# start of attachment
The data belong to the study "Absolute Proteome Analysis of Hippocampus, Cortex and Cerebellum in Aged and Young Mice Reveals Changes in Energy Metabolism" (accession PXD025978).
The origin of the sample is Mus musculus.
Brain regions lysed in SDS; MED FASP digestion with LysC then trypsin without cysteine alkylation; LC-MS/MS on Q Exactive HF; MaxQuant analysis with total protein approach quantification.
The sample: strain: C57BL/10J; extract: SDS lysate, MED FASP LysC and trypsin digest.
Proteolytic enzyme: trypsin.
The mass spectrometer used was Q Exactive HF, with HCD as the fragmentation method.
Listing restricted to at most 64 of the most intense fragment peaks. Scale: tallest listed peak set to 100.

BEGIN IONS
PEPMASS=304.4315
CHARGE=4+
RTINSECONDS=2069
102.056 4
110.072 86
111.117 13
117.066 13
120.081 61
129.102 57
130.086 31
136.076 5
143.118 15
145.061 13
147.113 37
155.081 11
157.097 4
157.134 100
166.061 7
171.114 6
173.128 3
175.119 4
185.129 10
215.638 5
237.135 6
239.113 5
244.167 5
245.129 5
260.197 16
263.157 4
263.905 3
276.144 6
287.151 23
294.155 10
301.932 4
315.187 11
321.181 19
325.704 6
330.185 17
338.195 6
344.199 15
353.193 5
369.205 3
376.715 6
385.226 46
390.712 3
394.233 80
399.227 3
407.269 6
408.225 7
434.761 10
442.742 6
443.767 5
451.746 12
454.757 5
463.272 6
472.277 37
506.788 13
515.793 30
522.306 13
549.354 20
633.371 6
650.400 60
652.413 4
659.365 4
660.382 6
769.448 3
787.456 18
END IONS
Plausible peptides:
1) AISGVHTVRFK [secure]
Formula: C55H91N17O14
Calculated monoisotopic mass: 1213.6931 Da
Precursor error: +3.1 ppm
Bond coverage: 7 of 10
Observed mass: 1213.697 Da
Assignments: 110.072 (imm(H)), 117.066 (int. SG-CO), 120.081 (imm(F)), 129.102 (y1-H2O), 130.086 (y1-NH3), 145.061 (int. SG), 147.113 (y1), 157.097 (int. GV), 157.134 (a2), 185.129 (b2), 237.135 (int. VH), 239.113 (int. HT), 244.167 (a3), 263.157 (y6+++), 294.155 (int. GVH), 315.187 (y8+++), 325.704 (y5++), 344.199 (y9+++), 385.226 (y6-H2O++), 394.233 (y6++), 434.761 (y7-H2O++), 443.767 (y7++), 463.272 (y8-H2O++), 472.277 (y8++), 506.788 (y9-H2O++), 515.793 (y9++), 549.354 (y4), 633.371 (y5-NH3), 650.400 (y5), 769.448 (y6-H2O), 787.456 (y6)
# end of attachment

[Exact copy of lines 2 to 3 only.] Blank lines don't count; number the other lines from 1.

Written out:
The origin of the sample is Mus musculus.
Brain regions lysed in SDS; MED FASP digestion with LysC then trypsin without cysteine alkylation; LC-MS/MS on Q Exactive HF; MaxQuant analysis with total protein approach quantification.